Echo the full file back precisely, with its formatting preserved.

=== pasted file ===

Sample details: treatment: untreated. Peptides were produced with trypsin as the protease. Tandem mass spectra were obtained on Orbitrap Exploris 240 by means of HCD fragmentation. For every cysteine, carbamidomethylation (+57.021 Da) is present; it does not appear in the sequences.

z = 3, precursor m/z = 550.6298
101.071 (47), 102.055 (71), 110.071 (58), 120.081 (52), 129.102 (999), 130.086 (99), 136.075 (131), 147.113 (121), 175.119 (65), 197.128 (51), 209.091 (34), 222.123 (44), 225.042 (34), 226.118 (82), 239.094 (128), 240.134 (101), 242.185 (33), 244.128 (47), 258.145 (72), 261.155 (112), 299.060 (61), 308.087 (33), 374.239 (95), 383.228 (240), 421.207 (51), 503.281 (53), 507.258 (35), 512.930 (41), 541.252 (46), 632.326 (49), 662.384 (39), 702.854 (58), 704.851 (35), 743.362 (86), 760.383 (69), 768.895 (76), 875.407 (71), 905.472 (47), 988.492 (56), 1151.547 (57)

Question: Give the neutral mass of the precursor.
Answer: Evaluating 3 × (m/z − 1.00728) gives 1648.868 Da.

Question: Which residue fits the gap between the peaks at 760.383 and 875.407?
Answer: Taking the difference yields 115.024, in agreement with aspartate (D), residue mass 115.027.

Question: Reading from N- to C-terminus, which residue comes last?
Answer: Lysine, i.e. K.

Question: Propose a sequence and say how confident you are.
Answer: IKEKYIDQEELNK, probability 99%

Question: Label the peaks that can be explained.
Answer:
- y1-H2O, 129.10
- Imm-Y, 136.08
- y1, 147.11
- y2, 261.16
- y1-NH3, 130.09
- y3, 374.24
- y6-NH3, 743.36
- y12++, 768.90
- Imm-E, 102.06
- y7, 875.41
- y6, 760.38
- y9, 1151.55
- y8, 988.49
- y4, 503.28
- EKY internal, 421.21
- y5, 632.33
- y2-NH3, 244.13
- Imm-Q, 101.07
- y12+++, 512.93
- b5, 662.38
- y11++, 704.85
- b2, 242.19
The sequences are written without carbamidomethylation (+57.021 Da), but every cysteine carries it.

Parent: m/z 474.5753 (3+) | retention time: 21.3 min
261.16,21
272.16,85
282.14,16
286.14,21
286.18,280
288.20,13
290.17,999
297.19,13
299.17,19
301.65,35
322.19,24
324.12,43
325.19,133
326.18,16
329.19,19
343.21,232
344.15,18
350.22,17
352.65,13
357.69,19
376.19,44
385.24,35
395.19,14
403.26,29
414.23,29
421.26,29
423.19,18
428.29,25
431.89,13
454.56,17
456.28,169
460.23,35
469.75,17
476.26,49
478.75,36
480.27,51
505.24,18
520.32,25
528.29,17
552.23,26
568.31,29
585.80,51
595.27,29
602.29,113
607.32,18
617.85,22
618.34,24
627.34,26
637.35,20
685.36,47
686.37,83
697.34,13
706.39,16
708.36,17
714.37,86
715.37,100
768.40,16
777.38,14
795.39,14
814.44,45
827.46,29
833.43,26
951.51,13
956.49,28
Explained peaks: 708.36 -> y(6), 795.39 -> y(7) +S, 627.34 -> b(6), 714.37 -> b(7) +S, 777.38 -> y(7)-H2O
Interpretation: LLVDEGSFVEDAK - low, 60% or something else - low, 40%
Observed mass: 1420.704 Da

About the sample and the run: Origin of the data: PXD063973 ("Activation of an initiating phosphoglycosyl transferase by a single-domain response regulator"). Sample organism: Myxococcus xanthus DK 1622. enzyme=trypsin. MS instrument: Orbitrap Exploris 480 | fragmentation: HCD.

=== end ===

Sample details: treatment: untreated. Peptides were produced with trypsin as the protease. Tandem mass spectra were obtained on Orbitrap Exploris 240 by means of HCD fragmentation. For every cysteine, carbamidomethylation (+57.021 Da) is present; it does not appear in the sequences.

z = 3, precursor m/z = 550.6298
101.071 (47), 102.055 (71), 110.071 (58), 120.081 (52), 129.102 (999), 130.086 (99), 136.075 (131), 147.113 (121), 175.119 (65), 197.128 (51), 209.091 (34), 222.123 (44), 225.042 (34), 226.118 (82), 239.094 (128), 240.134 (101), 242.185 (33), 244.128 (47), 258.145 (72), 261.155 (112), 299.060 (61), 308.087 (33), 374.239 (95), 383.228 (240), 421.207 (51), 503.281 (53), 507.258 (35), 512.930 (41), 541.252 (46), 632.326 (49), 662.384 (39), 702.854 (58), 704.851 (35), 743.362 (86), 760.383 (69), 768.895 (76), 875.407 (71), 905.472 (47), 988.492 (56), 1151.547 (57)

Question: Give the neutral mass of the precursor.
Answer: Evaluating 3 × (m/z − 1.00728) gives 1648.868 Da.

Question: Which residue fits the gap between the peaks at 760.383 and 875.407?
Answer: Taking the difference yields 115.024, in agreement with aspartate (D), residue mass 115.027.

Question: Reading from N- to C-terminus, which residue comes last?
Answer: Lysine, i.e. K.

Question: Propose a sequence and say how confident you are.
Answer: IKEKYIDQEELNK, probability 99%

Question: Label the peaks that can be explained.
Answer:
- y1-H2O, 129.10
- Imm-Y, 136.08
- y1, 147.11
- y2, 261.16
- y1-NH3, 130.09
- y3, 374.24
- y6-NH3, 743.36
- y12++, 768.90
- Imm-E, 102.06
- y7, 875.41
- y6, 760.38
- y9, 1151.55
- y8, 988.49
- y4, 503.28
- EKY internal, 421.21
- y5, 632.33
- y2-NH3, 244.13
- Imm-Q, 101.07
- y12+++, 512.93
- b5, 662.38
- y11++, 704.85
- b2, 242.19
The sequences are written without carbamidomethylation (+57.021 Da), but every cysteine carries it.

Parent: m/z 474.5753 (3+) | retention time: 21.3 min
261.16,21
272.16,85
282.14,16
286.14,21
286.18,280
288.20,13
290.17,999
297.19,13
299.17,19
301.65,35
322.19,24
324.12,43
325.19,133
326.18,16
329.19,19
343.21,232
344.15,18
350.22,17
352.65,13
357.69,19
376.19,44
385.24,35
395.19,14
403.26,29
414.23,29
421.26,29
423.19,18
428.29,25
431.89,13
454.56,17
456.28,169
460.23,35
469.75,17
476.26,49
478.75,36
480.27,51
505.24,18
520.32,25
528.29,17
552.23,26
568.31,29
585.80,51
595.27,29
602.29,113
607.32,18
617.85,22
618.34,24
627.34,26
637.35,20
685.36,47
686.37,83
697.34,13
706.39,16
708.36,17
714.37,86
715.37,100
768.40,16
777.38,14
795.39,14
814.44,45
827.46,29
833.43,26
951.51,13
956.49,28
Explained peaks: 708.36 -> y(6), 795.39 -> y(7) +S, 627.34 -> b(6), 714.37 -> b(7) +S, 777.38 -> y(7)-H2O
Interpretation: LLVDEGSFVEDAK - low, 60% or something else - low, 40%
Observed mass: 1420.704 Da

About the sample and the run: Origin of the data: PXD063973 ("Activation of an initiating phosphoglycosyl transferase by a single-domain response regulator"). Sample organism: Myxococcus xanthus DK 1622. enzyme=trypsin. MS instrument: Orbitrap Exploris 480 | fragmentation: HCD.